In what is shaping up to be a dismal November for Democrats, Illinois's 10th congressional district, tucked in the northeastern corner of the state, could be a bright spot. It's one of only a handful of districts across the country where the party stands a real shot at picking up a seat in 2010.
The race is an open-seat contest courtesy of Rep. Mark Kirk (R-Ill.), who decided to step aside after five terms to run for Senate. Kirk is currently locked in a tight race with Democrat Alexi Giannoulias for President Obama's former Senate seat.
Democrat Dan Seals is hoping the third time will be the charm in this Democrat-leaning district. Seals has challenged Kirk twice before, losing in both 2006 and 2008. Even President Obama's overwhelming win in the district two years ago wasn't enough to help Seals overcome Kirk.
Obama beat Sen. John McCain (R-Ariz.) handily in the district, winning 61 percent of the vote. But Kirk edged Seals, 53 percent to 47.
In November, Seals faces Republican businessman Robert Dold, who is running as a centrist Republican in the mold of Kirk, a must for this Illinois district where Democrats hold a party-registration edge. The 10th district comprises the northern suburbs of Chicago and parts of Cook and Lake counties in the northeastern part of the state.
Dold has the support of some high-profile Republicans, including former New York City Mayor Rudy Giuliani, who has also stumped on behalf of Kirk in the Senate race. Also bucking up Dold is the U.S. Chamber of Commerce, which endorsed the Republican earlier this month.
The National Republican Congressional Committee has already run an ad in the district, hitting Seals for his support of the recently enacted healthcare reform law. "Pelosi's plan didn't go far enough for Dan Seals," the NRCC's attack ad says. "Oh, no — Dan Seals said he supports the even more expensive public option."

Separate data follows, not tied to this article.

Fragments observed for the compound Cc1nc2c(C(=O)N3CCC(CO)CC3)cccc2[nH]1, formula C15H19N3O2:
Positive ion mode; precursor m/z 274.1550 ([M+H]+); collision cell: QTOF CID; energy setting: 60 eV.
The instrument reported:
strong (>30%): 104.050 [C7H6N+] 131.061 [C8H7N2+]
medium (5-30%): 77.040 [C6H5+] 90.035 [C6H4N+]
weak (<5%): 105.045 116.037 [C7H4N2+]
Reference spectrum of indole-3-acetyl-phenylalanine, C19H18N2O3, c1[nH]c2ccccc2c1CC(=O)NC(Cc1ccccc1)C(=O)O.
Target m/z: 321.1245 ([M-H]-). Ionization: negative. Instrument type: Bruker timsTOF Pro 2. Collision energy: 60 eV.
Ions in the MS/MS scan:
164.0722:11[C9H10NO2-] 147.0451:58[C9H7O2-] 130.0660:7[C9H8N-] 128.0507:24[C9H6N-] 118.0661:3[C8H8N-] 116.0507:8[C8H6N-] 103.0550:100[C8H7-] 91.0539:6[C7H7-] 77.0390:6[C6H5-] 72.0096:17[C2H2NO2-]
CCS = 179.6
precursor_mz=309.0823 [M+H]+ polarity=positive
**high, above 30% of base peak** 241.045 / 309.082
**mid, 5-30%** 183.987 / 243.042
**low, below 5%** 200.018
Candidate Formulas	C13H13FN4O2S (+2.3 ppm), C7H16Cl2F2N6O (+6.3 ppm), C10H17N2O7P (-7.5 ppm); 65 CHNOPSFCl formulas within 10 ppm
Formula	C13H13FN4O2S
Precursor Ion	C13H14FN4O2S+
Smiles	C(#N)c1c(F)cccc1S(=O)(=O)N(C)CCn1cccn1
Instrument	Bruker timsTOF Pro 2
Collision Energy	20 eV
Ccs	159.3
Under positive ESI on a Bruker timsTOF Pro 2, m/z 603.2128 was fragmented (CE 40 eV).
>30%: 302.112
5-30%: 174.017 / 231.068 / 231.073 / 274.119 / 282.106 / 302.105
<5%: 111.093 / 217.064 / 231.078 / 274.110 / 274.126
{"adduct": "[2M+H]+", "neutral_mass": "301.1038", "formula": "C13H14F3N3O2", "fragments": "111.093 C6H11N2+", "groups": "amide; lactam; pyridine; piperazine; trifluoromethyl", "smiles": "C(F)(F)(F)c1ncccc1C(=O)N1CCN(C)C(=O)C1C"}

Meanwhile, President Obama sent out an e-mail appeal for Seals, who will also benefit from an upcoming Democratic fundraiser set to be hosted by first lady Michelle Obama.
Seals is part of the Democratic Congressional Campaign Committee's "Red to Blue" program and the committee has reserved TV time in the district ahead of the fall. A Seals internal poll from earlier this month boasted a lead over Dold, 49 percent to 36.
The AFL-CIO also sent a mailer for Seals as part of a 2.5 million-piece direct-mail blitz for Democratic candidates across the country.
Among the issues the two have clashed over: Social Security, which Seals has accused Dold of wanting to privatize. Seals has proposed smaller payouts for the wealthiest Americans, while Dold has said he would entertain the idea of raising the age for benefits.
Dold is a social centrist, but the two have clashed on the debate over the military's "Don't ask, don't tell" policy. Seals wants it repealed, while Dold has said his view depends on how military leaders say the repeal affects the nation's military readiness.
Both candidates have been on the air with cable ads since August, but Seals went negative last week with a focus on Social Security and abortion.
The district is considered a toss-up this November with polls tight and neither candidate able to jump out to a substantial lead on the fundraising front to this point.
The 10th district is also likely to be a major focus for both campaign committees this fall. If Democrats are as serious as they say they are about playing offense even in a tough national environment for the party, Illinois's 10th district is one place to prove it.